Warranty.” The liability stated in this Section does not rest upon negligence. It is strict liability, similar in its nature to that covered by Chapters 20 and 21. The basis of liability is purely one of tort.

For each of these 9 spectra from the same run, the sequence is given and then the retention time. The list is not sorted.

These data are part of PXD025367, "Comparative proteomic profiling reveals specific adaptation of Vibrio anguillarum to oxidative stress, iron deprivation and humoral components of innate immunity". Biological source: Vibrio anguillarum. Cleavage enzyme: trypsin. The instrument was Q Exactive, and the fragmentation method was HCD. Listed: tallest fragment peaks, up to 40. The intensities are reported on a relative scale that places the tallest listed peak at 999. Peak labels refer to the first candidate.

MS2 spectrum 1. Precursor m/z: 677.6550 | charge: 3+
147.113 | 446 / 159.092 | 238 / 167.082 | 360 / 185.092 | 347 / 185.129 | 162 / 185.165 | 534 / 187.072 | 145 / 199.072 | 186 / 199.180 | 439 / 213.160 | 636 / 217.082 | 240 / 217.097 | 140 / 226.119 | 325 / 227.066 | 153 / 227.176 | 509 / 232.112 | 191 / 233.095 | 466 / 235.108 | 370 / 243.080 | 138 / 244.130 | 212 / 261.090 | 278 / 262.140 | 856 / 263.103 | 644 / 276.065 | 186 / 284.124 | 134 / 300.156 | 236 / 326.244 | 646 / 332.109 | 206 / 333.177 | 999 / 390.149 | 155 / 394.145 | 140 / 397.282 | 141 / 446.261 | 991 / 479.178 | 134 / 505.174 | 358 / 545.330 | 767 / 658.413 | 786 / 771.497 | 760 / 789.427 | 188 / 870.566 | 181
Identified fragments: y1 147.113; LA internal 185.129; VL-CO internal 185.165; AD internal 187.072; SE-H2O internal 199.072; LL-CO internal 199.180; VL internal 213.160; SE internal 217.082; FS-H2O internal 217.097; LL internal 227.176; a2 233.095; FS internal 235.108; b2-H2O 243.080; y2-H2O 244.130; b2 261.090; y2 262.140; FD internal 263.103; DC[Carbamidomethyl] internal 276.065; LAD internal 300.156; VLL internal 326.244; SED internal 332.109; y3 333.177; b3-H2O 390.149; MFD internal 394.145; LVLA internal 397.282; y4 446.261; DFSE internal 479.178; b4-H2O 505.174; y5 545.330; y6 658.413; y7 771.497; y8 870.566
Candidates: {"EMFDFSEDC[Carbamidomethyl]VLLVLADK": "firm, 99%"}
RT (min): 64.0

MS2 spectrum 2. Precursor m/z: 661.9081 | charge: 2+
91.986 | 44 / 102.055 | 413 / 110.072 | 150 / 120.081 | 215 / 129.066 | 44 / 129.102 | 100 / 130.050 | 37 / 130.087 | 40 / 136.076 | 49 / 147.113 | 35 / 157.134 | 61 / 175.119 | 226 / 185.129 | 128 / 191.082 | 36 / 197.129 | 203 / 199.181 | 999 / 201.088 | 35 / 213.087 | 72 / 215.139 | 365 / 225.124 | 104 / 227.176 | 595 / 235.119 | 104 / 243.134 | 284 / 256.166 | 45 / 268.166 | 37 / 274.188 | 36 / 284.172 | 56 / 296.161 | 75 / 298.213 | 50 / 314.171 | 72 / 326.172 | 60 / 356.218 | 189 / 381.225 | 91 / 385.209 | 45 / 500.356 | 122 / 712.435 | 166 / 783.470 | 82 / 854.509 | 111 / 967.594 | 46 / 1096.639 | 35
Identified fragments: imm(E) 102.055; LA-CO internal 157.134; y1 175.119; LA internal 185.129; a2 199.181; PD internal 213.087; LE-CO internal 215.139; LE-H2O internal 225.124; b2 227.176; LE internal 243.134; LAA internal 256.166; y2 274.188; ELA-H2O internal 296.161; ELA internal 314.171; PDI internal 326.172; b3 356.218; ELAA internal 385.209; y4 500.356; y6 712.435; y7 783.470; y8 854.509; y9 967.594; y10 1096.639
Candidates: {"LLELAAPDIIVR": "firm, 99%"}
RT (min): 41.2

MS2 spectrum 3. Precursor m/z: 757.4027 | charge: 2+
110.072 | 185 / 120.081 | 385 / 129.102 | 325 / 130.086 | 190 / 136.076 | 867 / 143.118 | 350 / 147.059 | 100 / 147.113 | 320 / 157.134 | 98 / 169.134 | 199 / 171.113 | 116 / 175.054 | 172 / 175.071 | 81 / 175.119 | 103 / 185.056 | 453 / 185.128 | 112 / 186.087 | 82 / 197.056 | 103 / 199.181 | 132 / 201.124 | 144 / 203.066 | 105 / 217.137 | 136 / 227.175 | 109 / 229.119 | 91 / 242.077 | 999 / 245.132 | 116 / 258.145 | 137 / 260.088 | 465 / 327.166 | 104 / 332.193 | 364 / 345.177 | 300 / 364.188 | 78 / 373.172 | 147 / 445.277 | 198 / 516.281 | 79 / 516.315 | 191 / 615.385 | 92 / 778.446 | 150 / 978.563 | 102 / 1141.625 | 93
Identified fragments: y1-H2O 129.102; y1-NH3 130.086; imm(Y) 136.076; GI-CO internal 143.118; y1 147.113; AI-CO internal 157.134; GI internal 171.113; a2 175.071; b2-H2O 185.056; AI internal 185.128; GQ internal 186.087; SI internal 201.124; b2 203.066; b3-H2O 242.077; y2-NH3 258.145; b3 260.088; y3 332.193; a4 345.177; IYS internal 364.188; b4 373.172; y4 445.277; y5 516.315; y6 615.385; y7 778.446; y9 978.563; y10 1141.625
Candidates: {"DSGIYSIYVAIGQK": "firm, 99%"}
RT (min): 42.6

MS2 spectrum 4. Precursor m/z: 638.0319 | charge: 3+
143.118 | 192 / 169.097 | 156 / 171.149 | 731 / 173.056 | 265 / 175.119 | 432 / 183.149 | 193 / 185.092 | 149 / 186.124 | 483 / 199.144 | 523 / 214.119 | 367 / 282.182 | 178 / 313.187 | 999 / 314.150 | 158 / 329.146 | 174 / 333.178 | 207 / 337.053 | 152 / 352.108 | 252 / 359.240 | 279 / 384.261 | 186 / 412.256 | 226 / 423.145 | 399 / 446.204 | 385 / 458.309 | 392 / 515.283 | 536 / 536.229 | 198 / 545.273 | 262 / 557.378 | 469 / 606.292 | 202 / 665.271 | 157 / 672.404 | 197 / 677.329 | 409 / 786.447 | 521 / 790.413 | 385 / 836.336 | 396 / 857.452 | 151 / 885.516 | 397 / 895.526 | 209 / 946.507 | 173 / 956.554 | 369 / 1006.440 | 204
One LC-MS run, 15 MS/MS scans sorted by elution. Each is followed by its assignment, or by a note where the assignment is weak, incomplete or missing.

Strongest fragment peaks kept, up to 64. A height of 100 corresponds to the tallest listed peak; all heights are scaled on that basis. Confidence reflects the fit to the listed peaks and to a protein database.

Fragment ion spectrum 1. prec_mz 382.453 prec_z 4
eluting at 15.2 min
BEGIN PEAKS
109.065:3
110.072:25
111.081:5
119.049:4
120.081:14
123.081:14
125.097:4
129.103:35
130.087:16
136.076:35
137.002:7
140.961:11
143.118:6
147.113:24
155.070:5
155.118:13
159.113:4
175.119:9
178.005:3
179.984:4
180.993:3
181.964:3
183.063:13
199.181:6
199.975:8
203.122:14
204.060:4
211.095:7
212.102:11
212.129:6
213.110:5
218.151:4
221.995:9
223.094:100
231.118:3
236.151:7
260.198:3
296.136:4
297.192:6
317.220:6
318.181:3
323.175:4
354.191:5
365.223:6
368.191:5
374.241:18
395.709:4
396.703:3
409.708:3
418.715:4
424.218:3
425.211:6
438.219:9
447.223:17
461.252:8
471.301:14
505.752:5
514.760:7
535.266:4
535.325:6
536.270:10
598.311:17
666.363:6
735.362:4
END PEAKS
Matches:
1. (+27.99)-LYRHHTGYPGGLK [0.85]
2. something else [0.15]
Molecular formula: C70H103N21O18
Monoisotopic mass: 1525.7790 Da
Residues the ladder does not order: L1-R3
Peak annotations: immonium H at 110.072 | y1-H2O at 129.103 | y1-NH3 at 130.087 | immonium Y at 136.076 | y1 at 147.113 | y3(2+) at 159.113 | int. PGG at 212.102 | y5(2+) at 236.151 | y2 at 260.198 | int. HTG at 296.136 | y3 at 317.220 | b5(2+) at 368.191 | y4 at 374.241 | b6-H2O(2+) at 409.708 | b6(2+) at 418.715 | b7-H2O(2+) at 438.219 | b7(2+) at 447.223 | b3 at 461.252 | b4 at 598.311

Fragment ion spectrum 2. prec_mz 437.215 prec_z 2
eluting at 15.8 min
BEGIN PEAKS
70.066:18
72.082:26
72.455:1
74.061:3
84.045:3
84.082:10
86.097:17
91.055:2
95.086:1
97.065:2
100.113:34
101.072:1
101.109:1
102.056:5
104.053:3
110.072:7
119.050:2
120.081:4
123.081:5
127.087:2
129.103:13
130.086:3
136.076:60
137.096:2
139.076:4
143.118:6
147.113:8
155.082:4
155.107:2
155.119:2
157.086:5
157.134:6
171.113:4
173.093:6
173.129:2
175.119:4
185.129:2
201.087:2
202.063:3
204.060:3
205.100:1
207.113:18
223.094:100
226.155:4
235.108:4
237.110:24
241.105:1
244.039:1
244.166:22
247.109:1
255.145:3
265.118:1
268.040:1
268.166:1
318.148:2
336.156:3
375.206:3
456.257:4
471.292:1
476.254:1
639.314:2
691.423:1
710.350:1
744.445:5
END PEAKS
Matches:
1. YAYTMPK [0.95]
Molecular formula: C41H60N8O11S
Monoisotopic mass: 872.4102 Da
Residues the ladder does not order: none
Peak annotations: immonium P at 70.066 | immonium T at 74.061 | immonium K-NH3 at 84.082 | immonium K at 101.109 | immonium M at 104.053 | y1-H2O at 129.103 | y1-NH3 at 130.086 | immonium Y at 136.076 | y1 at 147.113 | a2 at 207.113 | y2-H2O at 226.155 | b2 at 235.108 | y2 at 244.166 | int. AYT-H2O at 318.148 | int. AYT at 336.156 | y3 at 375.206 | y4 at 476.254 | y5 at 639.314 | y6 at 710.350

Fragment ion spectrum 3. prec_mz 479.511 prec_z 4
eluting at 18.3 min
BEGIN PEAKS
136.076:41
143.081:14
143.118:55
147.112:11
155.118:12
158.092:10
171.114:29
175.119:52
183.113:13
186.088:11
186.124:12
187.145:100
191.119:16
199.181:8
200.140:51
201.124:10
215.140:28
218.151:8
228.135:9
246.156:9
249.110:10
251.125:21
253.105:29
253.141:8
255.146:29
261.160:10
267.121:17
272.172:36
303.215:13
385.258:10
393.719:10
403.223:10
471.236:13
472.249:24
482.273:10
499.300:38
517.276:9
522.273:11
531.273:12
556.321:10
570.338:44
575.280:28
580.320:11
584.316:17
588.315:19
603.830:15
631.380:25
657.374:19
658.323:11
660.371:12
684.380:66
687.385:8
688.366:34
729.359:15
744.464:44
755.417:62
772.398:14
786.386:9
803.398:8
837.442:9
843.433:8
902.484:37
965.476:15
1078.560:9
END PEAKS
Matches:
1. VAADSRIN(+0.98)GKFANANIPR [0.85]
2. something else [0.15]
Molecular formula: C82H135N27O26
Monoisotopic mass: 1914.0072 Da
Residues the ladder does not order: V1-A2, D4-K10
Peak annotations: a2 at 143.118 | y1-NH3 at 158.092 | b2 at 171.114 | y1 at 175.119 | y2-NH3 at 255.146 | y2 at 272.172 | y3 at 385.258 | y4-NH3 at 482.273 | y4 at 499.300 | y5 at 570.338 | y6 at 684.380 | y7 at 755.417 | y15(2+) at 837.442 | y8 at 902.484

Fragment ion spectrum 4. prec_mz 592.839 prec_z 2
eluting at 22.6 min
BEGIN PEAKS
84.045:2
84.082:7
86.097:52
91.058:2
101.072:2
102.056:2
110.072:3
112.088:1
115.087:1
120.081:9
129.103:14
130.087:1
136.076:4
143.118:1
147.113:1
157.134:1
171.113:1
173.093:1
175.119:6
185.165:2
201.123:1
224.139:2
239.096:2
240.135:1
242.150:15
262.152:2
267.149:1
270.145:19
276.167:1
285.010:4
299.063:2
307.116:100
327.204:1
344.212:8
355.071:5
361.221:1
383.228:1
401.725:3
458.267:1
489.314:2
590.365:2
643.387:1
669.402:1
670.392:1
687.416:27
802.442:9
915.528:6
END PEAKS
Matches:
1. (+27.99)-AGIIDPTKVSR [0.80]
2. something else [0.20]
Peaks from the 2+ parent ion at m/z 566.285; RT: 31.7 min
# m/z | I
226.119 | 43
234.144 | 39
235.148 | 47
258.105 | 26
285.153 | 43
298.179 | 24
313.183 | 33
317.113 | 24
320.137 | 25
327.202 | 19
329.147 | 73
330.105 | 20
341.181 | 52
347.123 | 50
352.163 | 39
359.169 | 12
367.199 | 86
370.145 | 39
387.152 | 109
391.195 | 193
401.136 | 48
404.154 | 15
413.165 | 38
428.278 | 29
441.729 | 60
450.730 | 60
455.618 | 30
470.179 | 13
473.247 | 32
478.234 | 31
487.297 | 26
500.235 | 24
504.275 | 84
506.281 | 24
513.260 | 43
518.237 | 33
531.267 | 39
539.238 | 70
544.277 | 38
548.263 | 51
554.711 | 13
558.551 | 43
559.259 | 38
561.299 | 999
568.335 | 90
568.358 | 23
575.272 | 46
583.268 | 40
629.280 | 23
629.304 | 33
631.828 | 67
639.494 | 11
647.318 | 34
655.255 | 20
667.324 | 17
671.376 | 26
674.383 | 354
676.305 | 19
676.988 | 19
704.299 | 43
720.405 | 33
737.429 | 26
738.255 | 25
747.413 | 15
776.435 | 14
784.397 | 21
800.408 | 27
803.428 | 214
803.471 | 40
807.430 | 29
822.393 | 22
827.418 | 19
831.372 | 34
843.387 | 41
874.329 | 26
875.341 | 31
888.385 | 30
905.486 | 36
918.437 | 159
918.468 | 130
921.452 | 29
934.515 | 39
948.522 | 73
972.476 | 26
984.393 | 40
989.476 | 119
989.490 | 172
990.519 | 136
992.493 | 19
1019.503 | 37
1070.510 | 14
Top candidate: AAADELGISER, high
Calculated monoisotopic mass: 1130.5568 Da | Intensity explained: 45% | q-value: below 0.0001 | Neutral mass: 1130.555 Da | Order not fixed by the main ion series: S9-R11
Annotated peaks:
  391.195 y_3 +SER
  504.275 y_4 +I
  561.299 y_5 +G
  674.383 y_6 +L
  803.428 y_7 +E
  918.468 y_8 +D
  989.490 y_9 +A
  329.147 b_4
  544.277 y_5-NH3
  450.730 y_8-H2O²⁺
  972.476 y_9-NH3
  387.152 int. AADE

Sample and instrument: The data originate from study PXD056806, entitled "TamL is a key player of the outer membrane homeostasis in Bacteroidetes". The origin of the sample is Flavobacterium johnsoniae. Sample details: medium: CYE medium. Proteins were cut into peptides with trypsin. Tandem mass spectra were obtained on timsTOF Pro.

A number of courts, seeking a theoretical basis for the liability, have resorted to a “warranty,” either running with the goods sold, by analogy to covenants running with the land, or made directly to the consumer without contract. In some instances this theory has proved to be an unfortunate one. Although warranty was in its origin a matter of tort liability, and it is generally agreed that a tort action will still lie for its breach, it has become so identified in practice with a contract of sale between the plaintiff and the defendant that the warranty theory has become something of an obstacle to the recognition of the strict liability where there is no such contract. There is nothing in this Section which would prevent any court from treating the rule stated as a matter of “warranty” to the user or consumer. But if this is done, it should be recognized and understood that the “warranty” is a very different kind of warranty from those usually found in the sale of goods, and that it is not subject to the various contract rules which have grown up to surround such sales.